Florida has the 15th best game efficiency rating on the year, but the Gators lost to Tennessee this weekend, their only game against a top-90 opponent so far this year. The FEI ratings aren't particularly impressed with dominant wins over bad or awful opponents since those results could also be produced by an average team. S&P+ rates the Gators with the potential to be much better than average because it weights game results themselves a bit more than the level of competition those results were produced against.

On the flip side of that is West Virginia -- 34th in game efficiency, 32nd in offensive success rate, 49th in defensive success rate, all marks of a solid but not spectacularly efficient team. Why then does FEI rate the Moutaineers so much higher (11th) than S&P+ (48th)? They have only played the 75th toughest schedule to date, with FBS wins over Missouri and BYU. This is actually something I may need to take a closer look at in the offseason, but my opponent adjustment method appears to be especially rewarding for teams like the Mountaineers who don't have any results against poor opponents. Michigan State is another example -- unexceptional raw efficiency rates, good FBS opponents, 47th in S&P+, 16th in FEI.

With FEI and S&P+, we both attempt to strike a balance between raw game data and opponent adjustments, but the different weights on these factors will produce some dramatically different results. And of course, the ratings of a given team's opponents are still fueled in part by preseason projections. Three weeks from now, that won't be the case, and both my FEI ratings and Bill's S&P+ ratings will be produced exclusively from 2016 game results. I'll plan on taking another look at the distinctions between the two rating systems later in the year.

FEI Ratings Through Week 4

The Fremeau Efficiency Index (FEI) is a college football rating system based on opponent-adjusted drive efficiency. Approximately 20,000 possessions are contested annually in FBS vs. FBS games. First-half clock-kills and end-of-game garbage drives and scores are filtered out. Unadjusted game efficiency (GE) is a measure of net success on non-garbage possessions, and opponent adjustments are calculated with special emphasis placed on quality performances against good teams, win or lose. Overall SOS ratings represent the likelihood than an elite team (two standard deviations better than average) would go undefeated against the given team's entire schedule.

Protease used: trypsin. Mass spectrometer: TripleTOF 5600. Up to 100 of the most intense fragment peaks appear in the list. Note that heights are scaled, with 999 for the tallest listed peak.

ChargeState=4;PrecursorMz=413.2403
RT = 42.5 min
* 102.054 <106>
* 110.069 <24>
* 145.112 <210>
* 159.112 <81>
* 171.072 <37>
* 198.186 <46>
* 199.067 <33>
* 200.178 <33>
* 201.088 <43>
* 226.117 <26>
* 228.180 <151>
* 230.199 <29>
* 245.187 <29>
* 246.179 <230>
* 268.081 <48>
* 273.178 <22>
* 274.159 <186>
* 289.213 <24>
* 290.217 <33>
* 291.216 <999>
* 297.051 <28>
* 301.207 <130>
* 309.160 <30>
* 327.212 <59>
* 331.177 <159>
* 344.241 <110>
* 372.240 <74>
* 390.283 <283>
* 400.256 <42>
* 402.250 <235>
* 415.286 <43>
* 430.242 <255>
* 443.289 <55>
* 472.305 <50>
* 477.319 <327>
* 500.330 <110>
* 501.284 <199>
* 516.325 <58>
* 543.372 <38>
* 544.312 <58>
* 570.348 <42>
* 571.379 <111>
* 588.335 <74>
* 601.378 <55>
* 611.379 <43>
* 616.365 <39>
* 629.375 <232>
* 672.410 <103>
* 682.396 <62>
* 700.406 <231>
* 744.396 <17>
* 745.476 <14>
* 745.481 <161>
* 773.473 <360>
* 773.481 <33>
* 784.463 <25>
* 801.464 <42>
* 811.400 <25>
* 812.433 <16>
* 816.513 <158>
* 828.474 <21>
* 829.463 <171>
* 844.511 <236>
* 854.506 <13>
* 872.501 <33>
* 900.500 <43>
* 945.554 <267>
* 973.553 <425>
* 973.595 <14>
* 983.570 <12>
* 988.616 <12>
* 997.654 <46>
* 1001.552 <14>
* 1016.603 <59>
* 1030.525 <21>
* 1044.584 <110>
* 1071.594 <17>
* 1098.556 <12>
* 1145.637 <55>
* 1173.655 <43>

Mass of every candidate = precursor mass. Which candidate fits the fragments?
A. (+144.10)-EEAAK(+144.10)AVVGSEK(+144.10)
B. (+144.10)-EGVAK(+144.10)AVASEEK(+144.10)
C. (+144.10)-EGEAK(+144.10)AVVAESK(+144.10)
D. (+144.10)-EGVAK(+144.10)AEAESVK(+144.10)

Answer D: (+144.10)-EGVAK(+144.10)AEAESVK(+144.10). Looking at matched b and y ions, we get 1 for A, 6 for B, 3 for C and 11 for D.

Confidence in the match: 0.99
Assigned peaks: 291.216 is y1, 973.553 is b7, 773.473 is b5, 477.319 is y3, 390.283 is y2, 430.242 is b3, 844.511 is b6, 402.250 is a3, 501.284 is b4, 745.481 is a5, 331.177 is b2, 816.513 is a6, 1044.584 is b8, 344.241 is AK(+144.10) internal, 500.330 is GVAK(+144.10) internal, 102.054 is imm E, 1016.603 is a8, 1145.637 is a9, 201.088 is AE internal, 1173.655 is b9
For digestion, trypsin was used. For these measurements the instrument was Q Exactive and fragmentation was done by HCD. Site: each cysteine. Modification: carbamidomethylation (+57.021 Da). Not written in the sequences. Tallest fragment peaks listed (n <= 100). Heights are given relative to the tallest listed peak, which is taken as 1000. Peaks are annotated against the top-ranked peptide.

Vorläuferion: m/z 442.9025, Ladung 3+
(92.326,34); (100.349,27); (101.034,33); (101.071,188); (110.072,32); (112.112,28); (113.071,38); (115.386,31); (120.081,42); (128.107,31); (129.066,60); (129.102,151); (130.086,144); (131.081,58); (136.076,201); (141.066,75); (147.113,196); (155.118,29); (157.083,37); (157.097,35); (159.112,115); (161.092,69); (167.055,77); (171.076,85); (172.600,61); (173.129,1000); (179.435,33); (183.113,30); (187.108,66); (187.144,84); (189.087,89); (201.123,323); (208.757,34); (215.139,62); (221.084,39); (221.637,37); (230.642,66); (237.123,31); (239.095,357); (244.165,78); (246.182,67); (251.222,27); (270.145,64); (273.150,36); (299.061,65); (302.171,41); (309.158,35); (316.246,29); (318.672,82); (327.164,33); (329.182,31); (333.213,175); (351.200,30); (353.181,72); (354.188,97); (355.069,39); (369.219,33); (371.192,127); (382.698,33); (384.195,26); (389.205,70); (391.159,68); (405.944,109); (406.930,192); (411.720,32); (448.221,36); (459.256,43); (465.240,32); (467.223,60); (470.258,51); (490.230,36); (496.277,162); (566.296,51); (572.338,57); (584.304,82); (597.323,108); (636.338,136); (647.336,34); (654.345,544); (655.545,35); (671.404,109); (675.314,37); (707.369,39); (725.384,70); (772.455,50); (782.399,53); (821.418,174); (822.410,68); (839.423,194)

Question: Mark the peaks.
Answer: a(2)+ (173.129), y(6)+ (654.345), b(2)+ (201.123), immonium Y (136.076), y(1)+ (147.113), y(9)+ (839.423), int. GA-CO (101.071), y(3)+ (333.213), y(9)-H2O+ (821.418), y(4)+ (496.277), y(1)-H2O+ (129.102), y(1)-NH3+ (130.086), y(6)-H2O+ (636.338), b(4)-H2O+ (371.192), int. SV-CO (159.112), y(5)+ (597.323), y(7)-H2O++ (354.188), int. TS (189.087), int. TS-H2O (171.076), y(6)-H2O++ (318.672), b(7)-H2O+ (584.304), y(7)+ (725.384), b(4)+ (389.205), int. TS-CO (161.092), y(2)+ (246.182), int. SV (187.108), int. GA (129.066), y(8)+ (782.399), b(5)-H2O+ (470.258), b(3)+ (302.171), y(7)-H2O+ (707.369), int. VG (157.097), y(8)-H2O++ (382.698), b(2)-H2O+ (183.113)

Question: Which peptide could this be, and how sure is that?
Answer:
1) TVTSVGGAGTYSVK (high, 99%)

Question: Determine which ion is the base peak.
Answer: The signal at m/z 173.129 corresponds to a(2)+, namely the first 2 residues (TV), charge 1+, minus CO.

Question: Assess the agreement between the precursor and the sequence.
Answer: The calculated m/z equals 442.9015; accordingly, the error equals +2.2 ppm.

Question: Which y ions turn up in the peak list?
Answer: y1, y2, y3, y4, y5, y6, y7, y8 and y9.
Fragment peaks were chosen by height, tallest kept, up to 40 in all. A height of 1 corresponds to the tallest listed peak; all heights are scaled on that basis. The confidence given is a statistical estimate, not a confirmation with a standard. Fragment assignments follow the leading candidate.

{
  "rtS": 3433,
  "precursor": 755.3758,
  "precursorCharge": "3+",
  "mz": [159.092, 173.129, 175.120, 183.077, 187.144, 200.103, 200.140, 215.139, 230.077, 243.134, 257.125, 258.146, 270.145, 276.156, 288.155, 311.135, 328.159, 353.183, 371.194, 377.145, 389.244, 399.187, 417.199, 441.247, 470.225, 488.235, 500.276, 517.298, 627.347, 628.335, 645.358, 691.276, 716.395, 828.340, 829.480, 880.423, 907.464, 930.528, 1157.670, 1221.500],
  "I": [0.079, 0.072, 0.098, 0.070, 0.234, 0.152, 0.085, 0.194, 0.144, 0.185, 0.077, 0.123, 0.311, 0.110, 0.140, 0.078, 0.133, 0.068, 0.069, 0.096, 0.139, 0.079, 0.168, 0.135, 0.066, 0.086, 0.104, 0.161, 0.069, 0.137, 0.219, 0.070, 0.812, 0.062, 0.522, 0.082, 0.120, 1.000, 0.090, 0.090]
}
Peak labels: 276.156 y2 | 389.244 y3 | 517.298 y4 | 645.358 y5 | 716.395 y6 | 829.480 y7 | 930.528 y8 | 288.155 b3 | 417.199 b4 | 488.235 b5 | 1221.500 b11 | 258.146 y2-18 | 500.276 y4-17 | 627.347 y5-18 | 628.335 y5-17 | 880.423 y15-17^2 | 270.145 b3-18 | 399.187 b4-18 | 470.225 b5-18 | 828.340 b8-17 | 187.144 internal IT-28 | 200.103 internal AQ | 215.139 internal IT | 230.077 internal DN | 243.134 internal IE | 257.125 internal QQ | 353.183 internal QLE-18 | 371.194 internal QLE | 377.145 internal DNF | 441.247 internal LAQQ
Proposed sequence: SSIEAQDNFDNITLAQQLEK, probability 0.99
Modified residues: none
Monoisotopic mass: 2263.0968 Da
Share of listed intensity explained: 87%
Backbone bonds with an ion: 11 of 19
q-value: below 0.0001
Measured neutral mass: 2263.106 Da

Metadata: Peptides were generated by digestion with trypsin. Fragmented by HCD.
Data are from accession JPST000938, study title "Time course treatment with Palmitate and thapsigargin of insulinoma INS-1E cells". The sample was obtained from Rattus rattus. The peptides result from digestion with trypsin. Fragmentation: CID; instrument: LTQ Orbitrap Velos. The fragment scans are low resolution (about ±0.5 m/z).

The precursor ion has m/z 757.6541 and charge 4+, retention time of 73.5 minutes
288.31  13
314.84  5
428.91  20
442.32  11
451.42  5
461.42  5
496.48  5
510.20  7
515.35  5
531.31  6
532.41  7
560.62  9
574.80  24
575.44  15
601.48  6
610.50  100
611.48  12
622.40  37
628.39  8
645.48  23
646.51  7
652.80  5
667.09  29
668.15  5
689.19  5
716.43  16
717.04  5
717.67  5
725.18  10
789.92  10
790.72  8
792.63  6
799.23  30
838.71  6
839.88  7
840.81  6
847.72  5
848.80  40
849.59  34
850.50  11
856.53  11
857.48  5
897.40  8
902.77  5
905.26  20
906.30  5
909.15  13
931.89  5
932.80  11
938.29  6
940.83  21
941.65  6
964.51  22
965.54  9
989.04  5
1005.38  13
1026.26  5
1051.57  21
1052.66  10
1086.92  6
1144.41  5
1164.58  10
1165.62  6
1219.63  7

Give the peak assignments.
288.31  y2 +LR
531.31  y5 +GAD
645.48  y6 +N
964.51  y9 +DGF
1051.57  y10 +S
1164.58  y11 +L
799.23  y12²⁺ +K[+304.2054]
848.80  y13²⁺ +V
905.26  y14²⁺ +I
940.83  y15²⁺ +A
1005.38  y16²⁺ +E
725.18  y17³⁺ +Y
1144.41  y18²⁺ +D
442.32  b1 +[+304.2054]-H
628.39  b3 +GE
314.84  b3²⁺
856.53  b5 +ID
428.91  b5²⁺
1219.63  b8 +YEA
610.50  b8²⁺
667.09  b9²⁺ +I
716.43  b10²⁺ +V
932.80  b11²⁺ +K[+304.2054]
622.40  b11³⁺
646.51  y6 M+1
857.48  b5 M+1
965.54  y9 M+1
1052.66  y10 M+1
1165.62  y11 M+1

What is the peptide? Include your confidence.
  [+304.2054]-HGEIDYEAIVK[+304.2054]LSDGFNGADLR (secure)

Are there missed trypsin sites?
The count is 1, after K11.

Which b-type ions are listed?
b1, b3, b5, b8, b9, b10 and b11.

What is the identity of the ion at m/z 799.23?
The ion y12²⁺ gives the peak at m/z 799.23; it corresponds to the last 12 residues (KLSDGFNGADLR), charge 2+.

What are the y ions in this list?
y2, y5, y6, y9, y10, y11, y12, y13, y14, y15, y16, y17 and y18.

FEI ratings through the first six weeks of the season are based in part on preseason projection data. Preseason ratings (PRE) represent approximately 43 percent of this week's ratings. Strength of schedule ratings for games played to date (SOP) are also provided. Ratings for all teams are linked here.

Rk Team Rec FEI GE Rk SOS Rk PRE Rk SOP Rk
1 Alabama 4-0 .332 .318 8 .079 9 .290 1 .455 16
2 Clemson 3-0 .297 .112 32 .241 51 .235 3 .630 33
3 Stanford 3-0 .272 .163 25 .251 53 .183 7 .610 29
4 Ohio State 3-0 .243 .418 4 .171 31 .154 12 .745 58
5 Texas A&M 3-0 .238 .139 28 .045 5 .111 24 .547 25
6 Mississippi 1-2 .229 .105 33 .043 4 .182 8 .256 6
7 Houston 3-0 .223 .298 10 .382 76 .104 26 .720 53
8 Louisville 4-0 .221 .472 2 .109 16 .137 17 .757 61
9 LSU 1-2 .217 -.016 70 .050 6 .236 2 .554 26
10 Michigan 4-0 .216 .392 5 .187 37 .123 22 .923 107
11 West Virginia 2-0 .197 .097 34 .370 75 .056 41 .819 75
12 Florida State 2-1 .193 -.031 74 .107 14 .160 11 .303 8
13 Wisconsin 4-0 .176 .211 18 .107 15 .058 40 .444 15
14 UCLA 2-2 .170 .041 54 .123 19 .133 20 .227 4
15 Tennessee 4-0 .166 .127 29 .128 20 .161 10 .840 85
Rk Team Rec FEI GE Rk SOS Rk PRE Rk SOP Rk
16 Michigan State 1-1 .166 -.097 90 .225 48 .141 16 .668 38
17 Oregon 1-2 .165 .049 51 .197 42 .187 5 .697 44
18 Nebraska 4-0 .152 .214 17 .183 35 .134 19 .780 67
19 Oklahoma 1-2 .139 -.012 68 .137 21 .200 4 .420 12
20 Utah 3-0 .138 .118 30 .308 66 .091 30 .839 84
21 Baylor 3-0 .131 .239 12 .305 65 .181 9 .930 108
22 Arkansas 3-1 .129 .060 48 .060 7 .134 18 .493 20
23 BYU 1-3 .123 -.015 69 .191 38 .104 27 .431 13
24 Auburn 2-2 .123 .063 46 .019 1 .103 28 .248 5
25 Boise State 3-0 .119 .222 16 .718 121 .109 25 .940 111
26 Iowa 3-0 .112 .327 7 .414 85 .085 32 .970 121
27 Notre Dame 1-3 .109 .062 47 .256 55 .145 14 .734 57
28 Georgia Tech 2-1 .109 .071 44 .225 49 .081 35 .487 19
29 Miami 2-0 .104 .304 9 .325 69 .038 48 .939 110
30 Western Michigan 3-0 .102 .201 20 .779 126 .028 59 .933 109

Posted by: Brian Fremeau on 28 Sep 2016

3 comments, Last at 01 Oct 2016, 1:29am by peepshowmopguy

Comments

1
by danplatt17 :: Thu, 09/29/2016 - 10:29am

With the high AP ranking, I'm surprised to see the Washington Huskies ranked so low... I assume that's a function of their weak schedule so far?

2
by Brian Fremeau :: Thu, 09/29/2016 - 12:12pm

Yes, they haven't played a top-70 opponent so far according to FEI. Similar problem that held Florida back before the Tennessee game.

3
by peepshowmopguy :: Sat, 10/01/2016 - 1:29am

So any guesses what that might look like now that UW trounced Stanford?